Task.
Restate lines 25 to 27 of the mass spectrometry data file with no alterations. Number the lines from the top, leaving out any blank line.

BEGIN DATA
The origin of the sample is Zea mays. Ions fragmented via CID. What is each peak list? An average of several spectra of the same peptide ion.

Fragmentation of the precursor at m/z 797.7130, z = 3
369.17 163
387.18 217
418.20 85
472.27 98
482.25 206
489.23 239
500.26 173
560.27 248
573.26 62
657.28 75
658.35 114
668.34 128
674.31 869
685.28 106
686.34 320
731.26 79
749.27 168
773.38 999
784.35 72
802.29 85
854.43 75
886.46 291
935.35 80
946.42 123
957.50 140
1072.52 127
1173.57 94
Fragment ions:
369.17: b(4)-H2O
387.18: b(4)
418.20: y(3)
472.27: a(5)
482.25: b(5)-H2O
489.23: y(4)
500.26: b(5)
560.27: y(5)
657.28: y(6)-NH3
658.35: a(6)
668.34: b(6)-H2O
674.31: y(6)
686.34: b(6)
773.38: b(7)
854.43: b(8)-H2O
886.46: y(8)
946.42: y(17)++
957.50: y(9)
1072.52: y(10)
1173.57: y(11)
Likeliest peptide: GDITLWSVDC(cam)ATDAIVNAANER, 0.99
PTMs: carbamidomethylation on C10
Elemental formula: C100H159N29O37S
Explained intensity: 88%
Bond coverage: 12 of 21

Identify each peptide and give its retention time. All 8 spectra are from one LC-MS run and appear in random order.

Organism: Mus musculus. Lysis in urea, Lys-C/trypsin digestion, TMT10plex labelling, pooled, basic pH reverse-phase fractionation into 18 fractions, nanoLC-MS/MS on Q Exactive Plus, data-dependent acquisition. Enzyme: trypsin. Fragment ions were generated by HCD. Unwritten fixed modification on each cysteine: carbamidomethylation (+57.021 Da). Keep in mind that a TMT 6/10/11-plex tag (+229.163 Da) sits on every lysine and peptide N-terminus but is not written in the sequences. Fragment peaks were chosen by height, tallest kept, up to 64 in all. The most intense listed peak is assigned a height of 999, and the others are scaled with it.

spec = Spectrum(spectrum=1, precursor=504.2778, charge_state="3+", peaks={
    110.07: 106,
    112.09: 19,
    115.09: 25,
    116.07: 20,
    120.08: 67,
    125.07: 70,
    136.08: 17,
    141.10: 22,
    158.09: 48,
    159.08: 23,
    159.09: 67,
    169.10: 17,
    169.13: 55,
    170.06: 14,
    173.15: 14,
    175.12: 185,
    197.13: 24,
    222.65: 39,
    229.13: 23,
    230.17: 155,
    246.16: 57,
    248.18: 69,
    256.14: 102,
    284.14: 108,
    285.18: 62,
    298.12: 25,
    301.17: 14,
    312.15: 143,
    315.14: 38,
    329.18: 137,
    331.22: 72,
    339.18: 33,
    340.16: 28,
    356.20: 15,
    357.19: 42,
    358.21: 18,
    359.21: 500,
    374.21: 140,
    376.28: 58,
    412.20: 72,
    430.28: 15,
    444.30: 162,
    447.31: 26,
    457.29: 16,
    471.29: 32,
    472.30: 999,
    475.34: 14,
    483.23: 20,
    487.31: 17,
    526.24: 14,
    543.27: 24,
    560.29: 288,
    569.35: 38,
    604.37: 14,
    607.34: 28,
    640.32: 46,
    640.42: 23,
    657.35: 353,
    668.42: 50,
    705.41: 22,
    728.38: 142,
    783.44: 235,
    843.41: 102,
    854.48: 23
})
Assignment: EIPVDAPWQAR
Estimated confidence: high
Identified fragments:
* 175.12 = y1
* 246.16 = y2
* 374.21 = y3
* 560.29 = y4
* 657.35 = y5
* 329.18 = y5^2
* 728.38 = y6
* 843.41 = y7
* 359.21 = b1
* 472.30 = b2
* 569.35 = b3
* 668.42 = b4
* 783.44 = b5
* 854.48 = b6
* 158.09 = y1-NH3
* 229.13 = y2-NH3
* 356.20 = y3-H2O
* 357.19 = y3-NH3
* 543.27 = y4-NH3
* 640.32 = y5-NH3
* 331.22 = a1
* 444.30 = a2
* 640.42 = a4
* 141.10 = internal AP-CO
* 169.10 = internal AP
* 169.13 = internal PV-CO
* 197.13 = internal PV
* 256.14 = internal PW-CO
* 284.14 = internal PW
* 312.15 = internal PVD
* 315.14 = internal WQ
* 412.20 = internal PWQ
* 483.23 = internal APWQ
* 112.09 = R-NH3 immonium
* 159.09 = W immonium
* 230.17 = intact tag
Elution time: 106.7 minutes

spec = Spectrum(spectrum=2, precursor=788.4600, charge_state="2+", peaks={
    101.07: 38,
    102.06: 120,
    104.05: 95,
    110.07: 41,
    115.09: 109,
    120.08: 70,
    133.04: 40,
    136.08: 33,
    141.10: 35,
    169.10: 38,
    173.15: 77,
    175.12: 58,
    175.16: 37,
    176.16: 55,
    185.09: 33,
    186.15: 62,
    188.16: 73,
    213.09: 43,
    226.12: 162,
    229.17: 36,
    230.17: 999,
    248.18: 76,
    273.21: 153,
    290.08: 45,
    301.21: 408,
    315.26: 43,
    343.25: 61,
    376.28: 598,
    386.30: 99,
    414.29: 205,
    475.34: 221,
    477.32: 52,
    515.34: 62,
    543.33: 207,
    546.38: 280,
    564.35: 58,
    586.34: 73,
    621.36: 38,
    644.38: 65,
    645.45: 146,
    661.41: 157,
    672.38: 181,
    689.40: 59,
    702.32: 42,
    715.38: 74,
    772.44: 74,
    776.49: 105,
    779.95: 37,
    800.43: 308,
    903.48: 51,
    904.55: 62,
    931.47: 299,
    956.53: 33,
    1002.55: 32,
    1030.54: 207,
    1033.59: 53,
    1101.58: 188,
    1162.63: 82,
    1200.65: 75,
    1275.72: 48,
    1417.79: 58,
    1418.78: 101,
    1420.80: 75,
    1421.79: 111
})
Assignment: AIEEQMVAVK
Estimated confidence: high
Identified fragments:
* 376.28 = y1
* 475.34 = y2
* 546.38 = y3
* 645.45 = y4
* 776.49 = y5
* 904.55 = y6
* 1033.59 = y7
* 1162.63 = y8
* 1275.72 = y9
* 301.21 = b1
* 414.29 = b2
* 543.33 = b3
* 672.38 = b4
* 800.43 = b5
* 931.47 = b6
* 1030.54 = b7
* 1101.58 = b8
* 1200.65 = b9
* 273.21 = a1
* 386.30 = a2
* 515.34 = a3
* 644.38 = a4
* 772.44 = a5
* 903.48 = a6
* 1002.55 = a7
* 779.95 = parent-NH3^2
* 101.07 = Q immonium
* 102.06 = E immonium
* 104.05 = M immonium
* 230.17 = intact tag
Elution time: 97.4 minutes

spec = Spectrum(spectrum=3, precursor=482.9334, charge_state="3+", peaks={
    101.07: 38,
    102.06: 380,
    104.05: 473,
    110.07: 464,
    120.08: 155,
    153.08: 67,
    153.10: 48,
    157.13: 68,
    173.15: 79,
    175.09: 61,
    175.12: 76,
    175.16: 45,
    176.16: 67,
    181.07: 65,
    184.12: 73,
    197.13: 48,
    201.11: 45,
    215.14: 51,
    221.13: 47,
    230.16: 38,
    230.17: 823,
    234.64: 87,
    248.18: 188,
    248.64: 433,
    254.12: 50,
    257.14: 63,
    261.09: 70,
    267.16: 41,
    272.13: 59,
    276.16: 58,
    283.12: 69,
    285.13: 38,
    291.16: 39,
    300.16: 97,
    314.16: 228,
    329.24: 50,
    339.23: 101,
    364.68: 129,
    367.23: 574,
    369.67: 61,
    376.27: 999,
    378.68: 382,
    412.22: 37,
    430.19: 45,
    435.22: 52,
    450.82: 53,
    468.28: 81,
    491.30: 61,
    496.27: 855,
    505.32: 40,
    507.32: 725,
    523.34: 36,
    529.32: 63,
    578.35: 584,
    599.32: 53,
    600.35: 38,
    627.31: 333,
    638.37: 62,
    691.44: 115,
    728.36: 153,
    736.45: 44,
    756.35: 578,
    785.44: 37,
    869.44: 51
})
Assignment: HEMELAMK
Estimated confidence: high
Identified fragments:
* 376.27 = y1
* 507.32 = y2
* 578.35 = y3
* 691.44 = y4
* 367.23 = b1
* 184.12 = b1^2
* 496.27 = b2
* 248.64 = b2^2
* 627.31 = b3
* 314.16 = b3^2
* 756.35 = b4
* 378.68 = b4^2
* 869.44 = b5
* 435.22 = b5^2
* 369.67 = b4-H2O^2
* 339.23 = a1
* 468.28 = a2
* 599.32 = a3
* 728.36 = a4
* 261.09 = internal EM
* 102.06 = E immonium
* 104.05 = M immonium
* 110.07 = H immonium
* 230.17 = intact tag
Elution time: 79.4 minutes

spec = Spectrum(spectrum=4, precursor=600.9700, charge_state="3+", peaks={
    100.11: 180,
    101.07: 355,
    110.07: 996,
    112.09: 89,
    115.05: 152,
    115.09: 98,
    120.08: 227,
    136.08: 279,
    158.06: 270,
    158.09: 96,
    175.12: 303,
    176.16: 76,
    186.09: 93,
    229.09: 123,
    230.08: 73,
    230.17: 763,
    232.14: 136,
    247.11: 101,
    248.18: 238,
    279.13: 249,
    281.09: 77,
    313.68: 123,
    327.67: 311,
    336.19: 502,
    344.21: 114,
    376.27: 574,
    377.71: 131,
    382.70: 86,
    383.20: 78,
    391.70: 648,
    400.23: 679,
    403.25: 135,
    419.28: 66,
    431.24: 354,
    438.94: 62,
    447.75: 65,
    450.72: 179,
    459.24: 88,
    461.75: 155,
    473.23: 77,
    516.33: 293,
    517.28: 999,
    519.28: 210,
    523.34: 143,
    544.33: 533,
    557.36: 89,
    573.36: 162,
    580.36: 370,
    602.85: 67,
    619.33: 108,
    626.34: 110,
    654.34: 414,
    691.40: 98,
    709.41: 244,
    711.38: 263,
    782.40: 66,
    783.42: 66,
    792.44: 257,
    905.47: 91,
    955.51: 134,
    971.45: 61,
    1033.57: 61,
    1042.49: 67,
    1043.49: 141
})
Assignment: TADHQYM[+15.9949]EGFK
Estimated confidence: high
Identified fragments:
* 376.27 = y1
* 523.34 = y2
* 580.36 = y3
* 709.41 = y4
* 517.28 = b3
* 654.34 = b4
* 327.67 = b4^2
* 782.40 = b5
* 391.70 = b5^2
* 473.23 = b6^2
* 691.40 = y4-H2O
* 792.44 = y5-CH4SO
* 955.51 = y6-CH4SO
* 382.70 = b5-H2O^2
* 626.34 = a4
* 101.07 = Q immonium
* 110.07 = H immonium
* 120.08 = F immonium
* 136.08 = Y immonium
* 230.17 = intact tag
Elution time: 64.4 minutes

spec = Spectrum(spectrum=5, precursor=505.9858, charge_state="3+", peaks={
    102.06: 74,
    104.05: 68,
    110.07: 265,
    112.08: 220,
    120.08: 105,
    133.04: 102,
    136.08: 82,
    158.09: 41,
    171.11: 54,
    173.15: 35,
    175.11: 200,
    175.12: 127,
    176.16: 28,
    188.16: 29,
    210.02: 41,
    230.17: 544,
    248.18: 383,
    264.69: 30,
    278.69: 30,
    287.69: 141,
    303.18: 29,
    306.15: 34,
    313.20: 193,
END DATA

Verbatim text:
935.35 80
946.42 123
957.50 140